“Legalism lacks the supreme sense of worship. It obeys but it does not adore.”
I love reading the different songs in the Bible. Songs like Moses’ song of deliverance from Egypt along with Miriam’s victory song in Exodus 15:1-18, 20-22; Deborah’s song in Judges 5, Hannah’s “soundtrack of redemption” in 1 Samuel 2:1-10, David’s song in 2 Samuel 22, indeed the entire book of Psalms, Song of Solomon, and Jonah’s song in the belly of the fish (2:1-10)! The songs of salvation are so numerous that it’s as if the whole Bible is one beautiful redemptive-historical song: a song that reveals God’s glory in the unfolding of His redemptive history.
The song of Scripture speaks of God’s saving acts and His covenant promise to His people – and to their offspring – that he will be their God and they will be his people. It’s a song worthy to be sung by every living creature both on earth, in the sea and under the sea. It’s a song that was fulfilled by the shed blood of his Son Jesus Christ at the cross for sinners like you and I. This is what all of the saints throughout Scripture – man, woman, boy and girl- were taught and commanded to know from the Old to the New Testament (Ps. 78:4-7; 2 Tim. 3:15). This song was not to be forgotten (Psalm 1). This is what they sang after every victory from their sins, and attacks from their enemy – without and within – until the final victory at the cross, which was the crushing of the serpent’s head. This song was never an after thought of God. It was written before the foundation of the world and interwoven into the story of man’s existence. The song tells the story of who God is as the Great King in all his splendor and holiness. It tells of his inexpressible love for his people, who are his vice-regents. It’s a victory song sung by His priests and priestesses (1 Peter 2:9). It’s a song of an offering of repentance and thanksgiving (Psalm 51). A song of culmination of things to come; things which no naked eye has ever seen or heard. A song of glorious singing by multitudes upon multitudes from every tongue, tribe, and nation (Rev. 7:9).
It’s a song that the Great King wanted to share with his people: a song that he sang over his creation, a song he sang to us in our mother’s womb, during our childhood into our adulthood, in old age; in our singleness and for those married to unbelieving spouses. It’s the song he sings when we deal with terrible sufferings and lost hopes. When we face the greatest temptations and when we feel we have stepped outside of his grace. He wants his people to learn it and meditate on it when we read the Scriptures, recite it in our prayers along with our families, remember it through communion and in our fellowshipping with one another. His songs are his means of grace to his people to nourish us in this wilderness journey.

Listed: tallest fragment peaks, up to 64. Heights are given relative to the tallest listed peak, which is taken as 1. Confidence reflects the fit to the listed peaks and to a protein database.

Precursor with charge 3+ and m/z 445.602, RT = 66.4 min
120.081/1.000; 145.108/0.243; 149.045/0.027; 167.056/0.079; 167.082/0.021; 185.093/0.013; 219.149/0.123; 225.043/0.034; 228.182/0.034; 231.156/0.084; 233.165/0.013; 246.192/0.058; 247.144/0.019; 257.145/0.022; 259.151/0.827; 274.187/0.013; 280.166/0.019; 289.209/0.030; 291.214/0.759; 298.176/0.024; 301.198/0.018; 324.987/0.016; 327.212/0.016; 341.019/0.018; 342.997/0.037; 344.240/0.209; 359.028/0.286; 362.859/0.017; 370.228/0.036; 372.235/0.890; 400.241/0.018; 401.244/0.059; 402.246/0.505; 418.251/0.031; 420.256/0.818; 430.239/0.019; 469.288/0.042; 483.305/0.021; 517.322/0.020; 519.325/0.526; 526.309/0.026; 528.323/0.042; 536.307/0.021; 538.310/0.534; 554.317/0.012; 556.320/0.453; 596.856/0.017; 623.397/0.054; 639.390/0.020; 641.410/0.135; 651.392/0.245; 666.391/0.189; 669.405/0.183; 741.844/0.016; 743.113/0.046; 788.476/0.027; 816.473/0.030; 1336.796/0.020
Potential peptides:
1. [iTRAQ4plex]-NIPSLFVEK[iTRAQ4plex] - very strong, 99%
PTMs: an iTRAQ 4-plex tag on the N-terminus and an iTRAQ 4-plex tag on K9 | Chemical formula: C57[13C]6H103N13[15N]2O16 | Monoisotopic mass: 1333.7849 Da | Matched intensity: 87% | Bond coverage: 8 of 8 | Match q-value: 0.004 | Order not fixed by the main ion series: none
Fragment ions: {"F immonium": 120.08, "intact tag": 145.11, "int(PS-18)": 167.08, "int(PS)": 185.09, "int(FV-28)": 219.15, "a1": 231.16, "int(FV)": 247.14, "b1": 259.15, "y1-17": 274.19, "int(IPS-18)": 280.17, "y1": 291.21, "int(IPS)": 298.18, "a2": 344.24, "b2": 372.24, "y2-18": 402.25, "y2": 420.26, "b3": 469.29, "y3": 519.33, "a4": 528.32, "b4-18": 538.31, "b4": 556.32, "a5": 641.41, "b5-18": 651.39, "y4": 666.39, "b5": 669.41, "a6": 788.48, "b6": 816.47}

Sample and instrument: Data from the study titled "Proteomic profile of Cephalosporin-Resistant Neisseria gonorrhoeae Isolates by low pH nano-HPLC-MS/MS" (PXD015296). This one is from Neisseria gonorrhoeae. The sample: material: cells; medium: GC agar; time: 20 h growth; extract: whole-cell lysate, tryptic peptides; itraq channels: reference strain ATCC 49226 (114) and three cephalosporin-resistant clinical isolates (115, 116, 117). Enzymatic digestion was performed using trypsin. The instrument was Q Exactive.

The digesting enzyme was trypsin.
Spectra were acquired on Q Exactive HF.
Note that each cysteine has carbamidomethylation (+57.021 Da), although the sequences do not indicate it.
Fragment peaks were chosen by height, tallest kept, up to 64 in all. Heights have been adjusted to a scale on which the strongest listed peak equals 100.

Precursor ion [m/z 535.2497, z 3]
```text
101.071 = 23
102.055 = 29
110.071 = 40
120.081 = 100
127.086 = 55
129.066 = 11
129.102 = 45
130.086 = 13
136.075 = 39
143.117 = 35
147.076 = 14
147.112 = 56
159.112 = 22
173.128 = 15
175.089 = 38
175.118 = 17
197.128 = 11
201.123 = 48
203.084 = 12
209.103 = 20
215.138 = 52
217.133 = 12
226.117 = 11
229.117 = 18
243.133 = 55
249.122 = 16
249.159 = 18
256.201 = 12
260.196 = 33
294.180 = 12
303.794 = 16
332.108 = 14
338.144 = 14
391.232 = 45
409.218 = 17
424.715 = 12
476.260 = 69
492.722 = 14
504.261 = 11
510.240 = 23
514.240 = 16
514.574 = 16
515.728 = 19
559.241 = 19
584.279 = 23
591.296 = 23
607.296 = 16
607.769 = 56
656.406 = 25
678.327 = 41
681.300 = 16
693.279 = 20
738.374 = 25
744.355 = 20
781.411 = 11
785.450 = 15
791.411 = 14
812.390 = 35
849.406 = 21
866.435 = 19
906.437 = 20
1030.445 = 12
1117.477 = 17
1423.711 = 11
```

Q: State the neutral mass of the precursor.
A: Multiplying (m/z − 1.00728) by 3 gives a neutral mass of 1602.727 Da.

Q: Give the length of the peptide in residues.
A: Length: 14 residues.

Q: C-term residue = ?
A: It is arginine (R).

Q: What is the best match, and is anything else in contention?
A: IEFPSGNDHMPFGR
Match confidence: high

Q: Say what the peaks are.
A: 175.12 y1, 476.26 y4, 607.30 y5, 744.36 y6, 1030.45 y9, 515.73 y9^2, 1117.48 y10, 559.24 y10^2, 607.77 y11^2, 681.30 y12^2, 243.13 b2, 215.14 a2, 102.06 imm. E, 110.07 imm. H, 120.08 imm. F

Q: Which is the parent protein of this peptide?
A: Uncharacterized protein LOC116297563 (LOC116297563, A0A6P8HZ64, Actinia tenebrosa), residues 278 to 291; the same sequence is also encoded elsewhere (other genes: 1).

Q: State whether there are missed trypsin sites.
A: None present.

As a woman it makes me angry and frustrated when leaders neglect to teach these songs to their sisters in the church and allow superficial, read-made bible study curriculum for women that lack substance. It hurts my heart when I hear of stories of husbands who do not lead in their priestly duty by teaching their families, or for mothers as priestesses to not lead her children. I am saddened by discouraged singles who remain in the outer courts of fellowship with God’s people, instead of joining in the song of redemption.
We have allowed the false prophets of feminism to creep in and teach our women a song of rebellion, a song of confusion, and a song of defeat. They sound alot like the serpent-song in the garden.
Our women are hungry, famished, and have no clue who they are – or more importantly – whose they are. Our emotions have been coddled by our self-centered culture, and are the deciding factor in our lives – instead of the truth of Scripture. These types of songs only entice our flesh; but Scripture says those who belong to Jesus Christ have crucified their flesh with its passions and desires (Galatians 5:24).
Jesus, the new Adam, exemplified this in Matthew 26:26 after he broke bread with his disciples at the passover meal before his death, where he would be given over to die as the passover lamb for the sins of his people. After he broke bread and drank the cup of wine with them, he gave them the encouragement that he will again drink the cup of wine, but in the fullness of the kingdom at the marriage feast (Rev. 19:6-10). After the meal, he sang a hymn. For it was only fitting that He sang His Father’s deeds of salvation as He went to fulfill them (Matthew 26:30).
Christ commands his disciples, including us, to go out and make disciples of all men. Those who hear the voice of the Shepherd (the effectual call) will be included in the marriage feast of the Lamb.
This is what all the singing is about. Namely the worship of the Lamb. It will never tire or get old because his mercy towards us is from everlasting to everlasting. Therefore, it’s an everlasting song.
And they sing the song of Moses, the servant of God, and the song of the Lamb, saying,
“Great and amazing are your deeds,
O Lord God the Almighty!
Just and true are your ways,
O King of the nations!
Who will not fear, O Lord,
and glorify your name?
For you alone are holy.
All nations will come
and worship you,
for your righteous acts have been revealed.”